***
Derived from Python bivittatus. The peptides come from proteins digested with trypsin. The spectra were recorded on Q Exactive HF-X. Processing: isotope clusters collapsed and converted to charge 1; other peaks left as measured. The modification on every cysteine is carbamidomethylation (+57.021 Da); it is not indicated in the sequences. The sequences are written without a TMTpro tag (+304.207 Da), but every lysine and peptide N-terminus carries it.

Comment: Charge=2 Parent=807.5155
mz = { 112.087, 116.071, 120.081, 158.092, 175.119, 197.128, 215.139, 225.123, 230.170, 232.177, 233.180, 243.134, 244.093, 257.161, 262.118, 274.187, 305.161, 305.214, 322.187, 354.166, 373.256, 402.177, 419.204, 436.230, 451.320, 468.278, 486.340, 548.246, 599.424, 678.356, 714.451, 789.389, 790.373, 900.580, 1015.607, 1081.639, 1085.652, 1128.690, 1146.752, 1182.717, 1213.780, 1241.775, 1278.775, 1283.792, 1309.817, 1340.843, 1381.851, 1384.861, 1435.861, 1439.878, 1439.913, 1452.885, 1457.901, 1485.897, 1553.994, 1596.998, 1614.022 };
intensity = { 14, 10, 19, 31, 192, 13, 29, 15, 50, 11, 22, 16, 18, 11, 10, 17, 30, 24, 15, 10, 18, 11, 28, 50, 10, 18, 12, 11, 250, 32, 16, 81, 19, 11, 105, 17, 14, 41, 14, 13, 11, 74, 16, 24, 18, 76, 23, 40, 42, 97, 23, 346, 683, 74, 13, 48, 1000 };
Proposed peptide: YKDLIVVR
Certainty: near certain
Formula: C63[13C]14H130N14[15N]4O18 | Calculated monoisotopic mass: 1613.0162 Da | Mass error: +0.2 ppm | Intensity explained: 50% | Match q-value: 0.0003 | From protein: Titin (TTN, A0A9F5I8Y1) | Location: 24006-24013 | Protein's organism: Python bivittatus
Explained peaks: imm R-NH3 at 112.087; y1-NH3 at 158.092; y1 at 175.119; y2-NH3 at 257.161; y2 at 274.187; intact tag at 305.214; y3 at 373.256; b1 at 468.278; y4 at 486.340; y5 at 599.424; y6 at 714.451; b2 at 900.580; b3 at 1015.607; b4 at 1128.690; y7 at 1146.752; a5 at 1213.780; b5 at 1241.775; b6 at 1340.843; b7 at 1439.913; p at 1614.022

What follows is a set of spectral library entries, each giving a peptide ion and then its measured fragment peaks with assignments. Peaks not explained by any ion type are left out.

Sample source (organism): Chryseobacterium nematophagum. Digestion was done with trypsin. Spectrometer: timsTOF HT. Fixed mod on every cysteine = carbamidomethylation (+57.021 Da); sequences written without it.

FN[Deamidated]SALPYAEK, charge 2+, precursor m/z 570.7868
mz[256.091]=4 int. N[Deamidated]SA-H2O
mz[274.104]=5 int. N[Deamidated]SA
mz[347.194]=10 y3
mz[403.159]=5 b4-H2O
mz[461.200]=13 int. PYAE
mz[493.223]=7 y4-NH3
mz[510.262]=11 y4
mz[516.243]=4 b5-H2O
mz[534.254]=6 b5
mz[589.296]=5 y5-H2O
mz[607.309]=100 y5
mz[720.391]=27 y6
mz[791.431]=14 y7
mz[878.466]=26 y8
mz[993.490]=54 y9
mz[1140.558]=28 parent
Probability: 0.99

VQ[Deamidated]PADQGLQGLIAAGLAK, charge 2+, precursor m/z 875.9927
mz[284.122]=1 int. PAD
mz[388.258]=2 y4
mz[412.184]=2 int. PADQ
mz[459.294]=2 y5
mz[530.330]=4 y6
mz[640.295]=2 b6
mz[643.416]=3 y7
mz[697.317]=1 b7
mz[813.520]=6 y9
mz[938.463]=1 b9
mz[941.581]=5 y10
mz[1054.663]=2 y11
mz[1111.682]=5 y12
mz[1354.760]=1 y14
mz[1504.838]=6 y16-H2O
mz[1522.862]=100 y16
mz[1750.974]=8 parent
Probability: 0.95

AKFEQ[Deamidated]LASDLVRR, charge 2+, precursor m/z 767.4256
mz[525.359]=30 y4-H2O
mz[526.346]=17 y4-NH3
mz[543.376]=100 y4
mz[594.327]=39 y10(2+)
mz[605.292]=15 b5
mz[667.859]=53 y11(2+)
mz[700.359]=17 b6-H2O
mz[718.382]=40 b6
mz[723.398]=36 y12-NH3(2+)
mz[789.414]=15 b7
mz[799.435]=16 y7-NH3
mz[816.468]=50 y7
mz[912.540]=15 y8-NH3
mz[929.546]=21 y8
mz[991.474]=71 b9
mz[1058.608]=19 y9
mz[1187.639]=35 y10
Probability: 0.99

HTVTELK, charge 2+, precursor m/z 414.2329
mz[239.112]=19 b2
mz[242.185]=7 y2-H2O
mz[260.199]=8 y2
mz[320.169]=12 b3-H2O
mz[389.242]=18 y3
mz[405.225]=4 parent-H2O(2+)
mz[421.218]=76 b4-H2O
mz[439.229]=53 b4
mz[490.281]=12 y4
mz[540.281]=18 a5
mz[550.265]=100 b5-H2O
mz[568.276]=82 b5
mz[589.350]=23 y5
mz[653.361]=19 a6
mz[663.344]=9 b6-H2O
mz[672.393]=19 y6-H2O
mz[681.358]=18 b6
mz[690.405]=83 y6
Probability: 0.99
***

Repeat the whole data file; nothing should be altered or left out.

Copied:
Derived from Python bivittatus. The peptides come from proteins digested with trypsin. The spectra were recorded on Q Exactive HF-X. Processing: isotope clusters collapsed and converted to charge 1; other peaks left as measured. The modification on every cysteine is carbamidomethylation (+57.021 Da); it is not indicated in the sequences. The sequences are written without a TMTpro tag (+304.207 Da), but every lysine and peptide N-terminus carries it.

Comment: Charge=2 Parent=807.5155
mz = { 112.087, 116.071, 120.081, 158.092, 175.119, 197.128, 215.139, 225.123, 230.170, 232.177, 233.180, 243.134, 244.093, 257.161, 262.118, 274.187, 305.161, 305.214, 322.187, 354.166, 373.256, 402.177, 419.204, 436.230, 451.320, 468.278, 486.340, 548.246, 599.424, 678.356, 714.451, 789.389, 790.373, 900.580, 1015.607, 1081.639, 1085.652, 1128.690, 1146.752, 1182.717, 1213.780, 1241.775, 1278.775, 1283.792, 1309.817, 1340.843, 1381.851, 1384.861, 1435.861, 1439.878, 1439.913, 1452.885, 1457.901, 1485.897, 1553.994, 1596.998, 1614.022 };
intensity = { 14, 10, 19, 31, 192, 13, 29, 15, 50, 11, 22, 16, 18, 11, 10, 17, 30, 24, 15, 10, 18, 11, 28, 50, 10, 18, 12, 11, 250, 32, 16, 81, 19, 11, 105, 17, 14, 41, 14, 13, 11, 74, 16, 24, 18, 76, 23, 40, 42, 97, 23, 346, 683, 74, 13, 48, 1000 };
Proposed peptide: YKDLIVVR
Certainty: near certain
Formula: C63[13C]14H130N14[15N]4O18 | Calculated monoisotopic mass: 1613.0162 Da | Mass error: +0.2 ppm | Intensity explained: 50% | Match q-value: 0.0003 | From protein: Titin (TTN, A0A9F5I8Y1) | Location: 24006-24013 | Protein's organism: Python bivittatus
Explained peaks: imm R-NH3 at 112.087; y1-NH3 at 158.092; y1 at 175.119; y2-NH3 at 257.161; y2 at 274.187; intact tag at 305.214; y3 at 373.256; b1 at 468.278; y4 at 486.340; y5 at 599.424; y6 at 714.451; b2 at 900.580; b3 at 1015.607; b4 at 1128.690; y7 at 1146.752; a5 at 1213.780; b5 at 1241.775; b6 at 1340.843; b7 at 1439.913; p at 1614.022

What follows is a set of spectral library entries, each giving a peptide ion and then its measured fragment peaks with assignments. Peaks not explained by any ion type are left out.

Sample source (organism): Chryseobacterium nematophagum. Digestion was done with trypsin. Spectrometer: timsTOF HT. Fixed mod on every cysteine = carbamidomethylation (+57.021 Da); sequences written without it.

FN[Deamidated]SALPYAEK, charge 2+, precursor m/z 570.7868
mz[256.091]=4 int. N[Deamidated]SA-H2O
mz[274.104]=5 int. N[Deamidated]SA
mz[347.194]=10 y3
mz[403.159]=5 b4-H2O
mz[461.200]=13 int. PYAE
mz[493.223]=7 y4-NH3
mz[510.262]=11 y4
mz[516.243]=4 b5-H2O
mz[534.254]=6 b5
mz[589.296]=5 y5-H2O
mz[607.309]=100 y5
mz[720.391]=27 y6
mz[791.431]=14 y7
mz[878.466]=26 y8
mz[993.490]=54 y9
mz[1140.558]=28 parent
Probability: 0.99

VQ[Deamidated]PADQGLQGLIAAGLAK, charge 2+, precursor m/z 875.9927
mz[284.122]=1 int. PAD
mz[388.258]=2 y4
mz[412.184]=2 int. PADQ
mz[459.294]=2 y5
mz[530.330]=4 y6
mz[640.295]=2 b6
mz[643.416]=3 y7
mz[697.317]=1 b7
mz[813.520]=6 y9
mz[938.463]=1 b9
mz[941.581]=5 y10
mz[1054.663]=2 y11
mz[1111.682]=5 y12
mz[1354.760]=1 y14
mz[1504.838]=6 y16-H2O
mz[1522.862]=100 y16
mz[1750.974]=8 parent
Probability: 0.95

AKFEQ[Deamidated]LASDLVRR, charge 2+, precursor m/z 767.4256
mz[525.359]=30 y4-H2O
mz[526.346]=17 y4-NH3
mz[543.376]=100 y4
mz[594.327]=39 y10(2+)
mz[605.292]=15 b5
mz[667.859]=53 y11(2+)
mz[700.359]=17 b6-H2O
mz[718.382]=40 b6
mz[723.398]=36 y12-NH3(2+)
mz[789.414]=15 b7
mz[799.435]=16 y7-NH3
mz[816.468]=50 y7
mz[912.540]=15 y8-NH3
mz[929.546]=21 y8
mz[991.474]=71 b9
mz[1058.608]=19 y9
mz[1187.639]=35 y10
Probability: 0.99

HTVTELK, charge 2+, precursor m/z 414.2329
mz[239.112]=19 b2
mz[242.185]=7 y2-H2O
mz[260.199]=8 y2
mz[320.169]=12 b3-H2O
mz[389.242]=18 y3
mz[405.225]=4 parent-H2O(2+)
mz[421.218]=76 b4-H2O
mz[439.229]=53 b4
mz[490.281]=12 y4
mz[540.281]=18 a5
mz[550.265]=100 b5-H2O
mz[568.276]=82 b5
mz[589.350]=23 y5
mz[653.361]=19 a6
mz[663.344]=9 b6-H2O
mz[672.393]=19 y6-H2O
mz[681.358]=18 b6
mz[690.405]=83 y6
Probability: 0.99